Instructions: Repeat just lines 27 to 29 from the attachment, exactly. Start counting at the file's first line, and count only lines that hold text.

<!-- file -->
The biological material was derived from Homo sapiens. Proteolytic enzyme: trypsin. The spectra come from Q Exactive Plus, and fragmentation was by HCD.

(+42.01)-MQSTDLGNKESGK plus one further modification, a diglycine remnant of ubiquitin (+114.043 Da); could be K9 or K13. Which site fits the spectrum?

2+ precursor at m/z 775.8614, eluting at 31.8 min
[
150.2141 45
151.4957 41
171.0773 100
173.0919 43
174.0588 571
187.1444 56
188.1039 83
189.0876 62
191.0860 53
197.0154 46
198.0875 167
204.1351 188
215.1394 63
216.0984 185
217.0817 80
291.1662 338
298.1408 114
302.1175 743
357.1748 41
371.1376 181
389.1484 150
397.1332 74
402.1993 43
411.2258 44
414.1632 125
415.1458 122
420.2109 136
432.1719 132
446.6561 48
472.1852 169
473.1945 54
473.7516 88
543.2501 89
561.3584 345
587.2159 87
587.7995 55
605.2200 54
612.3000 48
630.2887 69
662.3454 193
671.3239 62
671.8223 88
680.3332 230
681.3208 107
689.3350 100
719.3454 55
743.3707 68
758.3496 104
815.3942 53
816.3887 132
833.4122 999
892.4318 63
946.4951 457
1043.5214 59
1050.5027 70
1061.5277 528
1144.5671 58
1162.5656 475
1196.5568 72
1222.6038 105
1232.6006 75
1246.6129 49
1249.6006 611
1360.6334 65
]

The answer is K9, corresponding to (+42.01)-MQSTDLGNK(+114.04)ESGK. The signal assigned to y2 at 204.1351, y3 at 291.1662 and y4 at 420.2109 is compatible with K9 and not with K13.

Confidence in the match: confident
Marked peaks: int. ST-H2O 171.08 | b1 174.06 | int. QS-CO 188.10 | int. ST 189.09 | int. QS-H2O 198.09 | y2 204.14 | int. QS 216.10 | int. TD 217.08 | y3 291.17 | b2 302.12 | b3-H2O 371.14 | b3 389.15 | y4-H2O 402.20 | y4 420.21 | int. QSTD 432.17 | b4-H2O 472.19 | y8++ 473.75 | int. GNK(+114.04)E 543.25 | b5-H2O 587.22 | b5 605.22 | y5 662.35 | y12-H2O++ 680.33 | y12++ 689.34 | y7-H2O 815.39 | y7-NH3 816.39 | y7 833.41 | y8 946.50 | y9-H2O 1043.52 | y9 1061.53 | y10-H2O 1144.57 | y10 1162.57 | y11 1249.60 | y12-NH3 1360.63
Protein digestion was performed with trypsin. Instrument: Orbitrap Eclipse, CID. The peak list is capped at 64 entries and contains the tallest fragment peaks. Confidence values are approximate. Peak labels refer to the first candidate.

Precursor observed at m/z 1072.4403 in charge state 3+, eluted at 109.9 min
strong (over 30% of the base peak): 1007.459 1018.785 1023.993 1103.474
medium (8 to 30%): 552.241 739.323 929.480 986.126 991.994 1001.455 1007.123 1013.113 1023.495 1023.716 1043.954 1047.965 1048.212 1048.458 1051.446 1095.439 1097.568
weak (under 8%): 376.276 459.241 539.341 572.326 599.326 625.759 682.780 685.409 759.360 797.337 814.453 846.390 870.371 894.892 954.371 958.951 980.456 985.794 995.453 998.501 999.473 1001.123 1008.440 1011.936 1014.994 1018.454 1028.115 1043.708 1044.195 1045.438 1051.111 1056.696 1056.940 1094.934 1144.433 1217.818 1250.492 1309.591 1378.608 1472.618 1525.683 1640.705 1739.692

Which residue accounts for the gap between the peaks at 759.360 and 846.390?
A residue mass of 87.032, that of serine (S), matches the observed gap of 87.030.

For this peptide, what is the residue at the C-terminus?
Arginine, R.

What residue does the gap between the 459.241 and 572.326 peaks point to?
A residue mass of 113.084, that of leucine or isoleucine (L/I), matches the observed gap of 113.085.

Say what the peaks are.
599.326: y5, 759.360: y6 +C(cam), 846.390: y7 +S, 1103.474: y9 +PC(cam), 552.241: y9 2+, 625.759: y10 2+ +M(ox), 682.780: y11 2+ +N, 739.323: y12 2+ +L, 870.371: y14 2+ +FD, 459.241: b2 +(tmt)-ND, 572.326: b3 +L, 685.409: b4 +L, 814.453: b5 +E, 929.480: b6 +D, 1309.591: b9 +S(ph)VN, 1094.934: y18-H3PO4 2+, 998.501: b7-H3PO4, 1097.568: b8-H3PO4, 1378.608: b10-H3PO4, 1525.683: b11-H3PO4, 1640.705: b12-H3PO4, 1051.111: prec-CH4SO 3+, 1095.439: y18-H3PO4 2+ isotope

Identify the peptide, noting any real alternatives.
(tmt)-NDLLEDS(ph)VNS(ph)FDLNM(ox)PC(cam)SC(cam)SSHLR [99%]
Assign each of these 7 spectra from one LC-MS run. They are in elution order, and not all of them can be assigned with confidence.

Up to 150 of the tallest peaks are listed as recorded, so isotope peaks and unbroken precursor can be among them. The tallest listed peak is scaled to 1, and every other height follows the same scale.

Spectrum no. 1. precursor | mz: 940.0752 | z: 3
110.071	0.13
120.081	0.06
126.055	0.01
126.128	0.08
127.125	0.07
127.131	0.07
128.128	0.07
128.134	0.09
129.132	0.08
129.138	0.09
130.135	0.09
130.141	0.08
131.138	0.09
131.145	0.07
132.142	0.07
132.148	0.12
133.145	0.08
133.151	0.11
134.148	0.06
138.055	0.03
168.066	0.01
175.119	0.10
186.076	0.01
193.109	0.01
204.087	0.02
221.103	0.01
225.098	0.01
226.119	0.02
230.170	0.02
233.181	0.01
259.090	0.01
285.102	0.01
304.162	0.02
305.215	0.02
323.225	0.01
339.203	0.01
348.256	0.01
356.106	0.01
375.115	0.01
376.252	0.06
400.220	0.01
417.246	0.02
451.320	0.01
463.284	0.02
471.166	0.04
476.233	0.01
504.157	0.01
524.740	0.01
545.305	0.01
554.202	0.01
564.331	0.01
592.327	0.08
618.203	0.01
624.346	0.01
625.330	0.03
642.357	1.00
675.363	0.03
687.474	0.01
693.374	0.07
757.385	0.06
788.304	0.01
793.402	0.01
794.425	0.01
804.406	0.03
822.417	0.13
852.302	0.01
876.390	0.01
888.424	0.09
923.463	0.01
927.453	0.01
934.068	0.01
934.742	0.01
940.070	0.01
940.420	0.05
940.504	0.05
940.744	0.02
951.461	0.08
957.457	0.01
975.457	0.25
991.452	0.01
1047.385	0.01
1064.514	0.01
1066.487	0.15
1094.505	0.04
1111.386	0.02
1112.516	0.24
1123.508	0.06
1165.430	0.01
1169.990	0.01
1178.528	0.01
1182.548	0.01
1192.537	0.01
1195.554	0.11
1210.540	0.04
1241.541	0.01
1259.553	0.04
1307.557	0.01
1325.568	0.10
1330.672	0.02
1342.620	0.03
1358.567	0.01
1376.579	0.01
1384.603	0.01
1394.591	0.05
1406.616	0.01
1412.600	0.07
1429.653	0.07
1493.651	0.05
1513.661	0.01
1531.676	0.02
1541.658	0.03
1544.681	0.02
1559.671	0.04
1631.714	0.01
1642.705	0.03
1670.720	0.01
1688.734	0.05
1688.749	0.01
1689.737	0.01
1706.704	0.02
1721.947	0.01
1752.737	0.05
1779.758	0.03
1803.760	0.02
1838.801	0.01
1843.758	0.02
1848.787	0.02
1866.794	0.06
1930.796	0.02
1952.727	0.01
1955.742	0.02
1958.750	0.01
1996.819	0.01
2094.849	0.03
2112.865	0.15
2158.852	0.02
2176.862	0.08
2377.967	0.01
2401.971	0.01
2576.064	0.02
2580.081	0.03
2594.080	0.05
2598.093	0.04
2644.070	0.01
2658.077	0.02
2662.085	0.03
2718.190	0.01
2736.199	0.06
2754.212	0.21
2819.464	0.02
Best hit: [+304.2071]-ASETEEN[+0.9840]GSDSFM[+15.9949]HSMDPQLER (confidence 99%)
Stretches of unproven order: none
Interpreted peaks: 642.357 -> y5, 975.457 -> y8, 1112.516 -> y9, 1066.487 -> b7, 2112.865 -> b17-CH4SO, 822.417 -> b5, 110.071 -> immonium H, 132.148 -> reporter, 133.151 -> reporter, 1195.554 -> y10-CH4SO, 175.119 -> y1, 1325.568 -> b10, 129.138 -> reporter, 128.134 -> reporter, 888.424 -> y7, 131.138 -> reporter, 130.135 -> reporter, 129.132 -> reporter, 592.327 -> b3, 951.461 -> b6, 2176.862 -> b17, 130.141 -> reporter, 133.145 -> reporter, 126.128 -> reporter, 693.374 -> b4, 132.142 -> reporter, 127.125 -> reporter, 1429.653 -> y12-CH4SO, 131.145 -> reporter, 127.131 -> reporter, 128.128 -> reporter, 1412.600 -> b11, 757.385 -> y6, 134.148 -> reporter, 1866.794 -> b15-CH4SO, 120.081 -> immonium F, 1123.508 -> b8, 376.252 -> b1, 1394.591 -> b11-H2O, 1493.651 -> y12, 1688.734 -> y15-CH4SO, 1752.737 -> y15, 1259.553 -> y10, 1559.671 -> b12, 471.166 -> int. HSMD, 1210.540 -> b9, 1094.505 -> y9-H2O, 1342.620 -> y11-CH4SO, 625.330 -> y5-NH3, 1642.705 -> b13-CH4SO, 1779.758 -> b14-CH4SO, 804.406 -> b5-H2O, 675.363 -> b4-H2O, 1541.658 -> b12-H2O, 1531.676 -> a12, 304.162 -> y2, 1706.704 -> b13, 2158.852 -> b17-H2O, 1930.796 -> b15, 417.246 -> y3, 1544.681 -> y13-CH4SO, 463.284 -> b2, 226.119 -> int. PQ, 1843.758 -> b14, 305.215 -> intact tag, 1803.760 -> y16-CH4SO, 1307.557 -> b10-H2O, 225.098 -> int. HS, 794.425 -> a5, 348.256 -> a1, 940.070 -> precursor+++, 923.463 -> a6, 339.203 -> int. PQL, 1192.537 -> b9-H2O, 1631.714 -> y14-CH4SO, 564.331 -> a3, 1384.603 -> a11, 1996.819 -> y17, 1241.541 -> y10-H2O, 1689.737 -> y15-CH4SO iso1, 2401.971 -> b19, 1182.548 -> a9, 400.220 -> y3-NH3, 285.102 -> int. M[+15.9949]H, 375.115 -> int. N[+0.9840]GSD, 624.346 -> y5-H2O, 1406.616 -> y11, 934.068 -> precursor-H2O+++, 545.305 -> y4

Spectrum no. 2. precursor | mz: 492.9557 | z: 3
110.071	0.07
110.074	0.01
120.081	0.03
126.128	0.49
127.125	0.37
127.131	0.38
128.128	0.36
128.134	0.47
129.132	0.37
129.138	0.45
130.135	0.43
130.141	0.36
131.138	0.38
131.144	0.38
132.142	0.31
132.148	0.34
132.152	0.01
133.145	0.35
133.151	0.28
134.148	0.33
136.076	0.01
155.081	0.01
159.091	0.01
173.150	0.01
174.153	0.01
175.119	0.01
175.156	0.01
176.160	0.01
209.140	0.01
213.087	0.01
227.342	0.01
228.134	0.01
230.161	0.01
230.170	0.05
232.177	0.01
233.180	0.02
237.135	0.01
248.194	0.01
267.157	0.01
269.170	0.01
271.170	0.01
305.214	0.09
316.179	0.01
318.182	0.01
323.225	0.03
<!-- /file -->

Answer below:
402.1993 43
411.2258 44
414.1632 125